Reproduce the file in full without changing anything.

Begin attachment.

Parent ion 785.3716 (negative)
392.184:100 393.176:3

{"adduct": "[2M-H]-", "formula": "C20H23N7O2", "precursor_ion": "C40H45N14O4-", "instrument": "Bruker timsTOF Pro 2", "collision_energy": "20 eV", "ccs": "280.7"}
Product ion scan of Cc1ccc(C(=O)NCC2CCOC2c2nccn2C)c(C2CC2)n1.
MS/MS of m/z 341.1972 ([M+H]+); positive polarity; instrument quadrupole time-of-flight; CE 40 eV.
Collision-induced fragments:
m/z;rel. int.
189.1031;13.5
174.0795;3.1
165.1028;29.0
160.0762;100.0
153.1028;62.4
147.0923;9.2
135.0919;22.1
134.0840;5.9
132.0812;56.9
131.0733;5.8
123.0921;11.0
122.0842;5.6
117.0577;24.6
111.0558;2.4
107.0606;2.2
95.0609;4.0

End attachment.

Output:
Parent ion 785.3716 (negative)
392.184:100 393.176:3

{"adduct": "[2M-H]-", "formula": "C20H23N7O2", "precursor_ion": "C40H45N14O4-", "instrument": "Bruker timsTOF Pro 2", "collision_energy": "20 eV", "ccs": "280.7"}
Product ion scan of Cc1ccc(C(=O)NCC2CCOC2c2nccn2C)c(C2CC2)n1.
MS/MS of m/z 341.1972 ([M+H]+); positive polarity; instrument quadrupole time-of-flight; CE 40 eV.
Collision-induced fragments:
m/z;rel. int.
189.1031;13.5
174.0795;3.1
165.1028;29.0
160.0762;100.0
153.1028;62.4
147.0923;9.2
135.0919;22.1
134.0840;5.9
132.0812;56.9
131.0733;5.8
123.0921;11.0
122.0842;5.6
117.0577;24.6
111.0558;2.4
107.0606;2.2
95.0609;4.0